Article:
- Don’t race through the In Memoriam segment. And do your research so no one is left out. Viewers like this part of the show and believe what you’re currently doing is rude.
- Move the awards ceremony up and air before The Golden Globes. What was once a fun party for the Hollywood Foreign Press Association has taken on the gravitas of some kind of indicator of how the Oscars – your show — will be shaped. That lessens your impact. And that needs to end.
The Emmys. See above. Seriously, many of the same problems plague the Emmys, especially middle-bloat and rushed endings. Some of the rubber stamping of past winners has eroded, but the Academy of Television Arts & Sciences needs a better system for ensuring that voters actually watch television and thus know what they’re voting on. Beyond that:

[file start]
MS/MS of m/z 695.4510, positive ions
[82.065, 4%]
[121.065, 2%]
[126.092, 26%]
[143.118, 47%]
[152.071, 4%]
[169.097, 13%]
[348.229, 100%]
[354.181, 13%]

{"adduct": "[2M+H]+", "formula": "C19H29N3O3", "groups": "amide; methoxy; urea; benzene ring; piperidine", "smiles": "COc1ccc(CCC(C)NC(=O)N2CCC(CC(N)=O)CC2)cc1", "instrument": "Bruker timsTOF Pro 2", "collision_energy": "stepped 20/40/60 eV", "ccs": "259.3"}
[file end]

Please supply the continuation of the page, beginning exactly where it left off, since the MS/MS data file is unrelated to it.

- Dismantling the so-called blue ribbon panels wasn’t the greatest idea. But the real flaw is the limited nature of the submissions. How is it fair that actors submit an episode where they ostensibly do their best work, when a cumulative appreciation would more accurately reflect their performances? Yes, watching 22 or 13 episodes is “harder” than watching a two-hour movie. But the alternative seems half-assed and prone to tweaking by an actor’s one great episode. Body of work, people. Body of work. Make the effort.
- Your documentary category is a mess. There’s a difference between news “documentaries” and those longer works done by the likes of Ken Burns. “Outstanding informational program – long form.” Now that’s just lame. Fix it.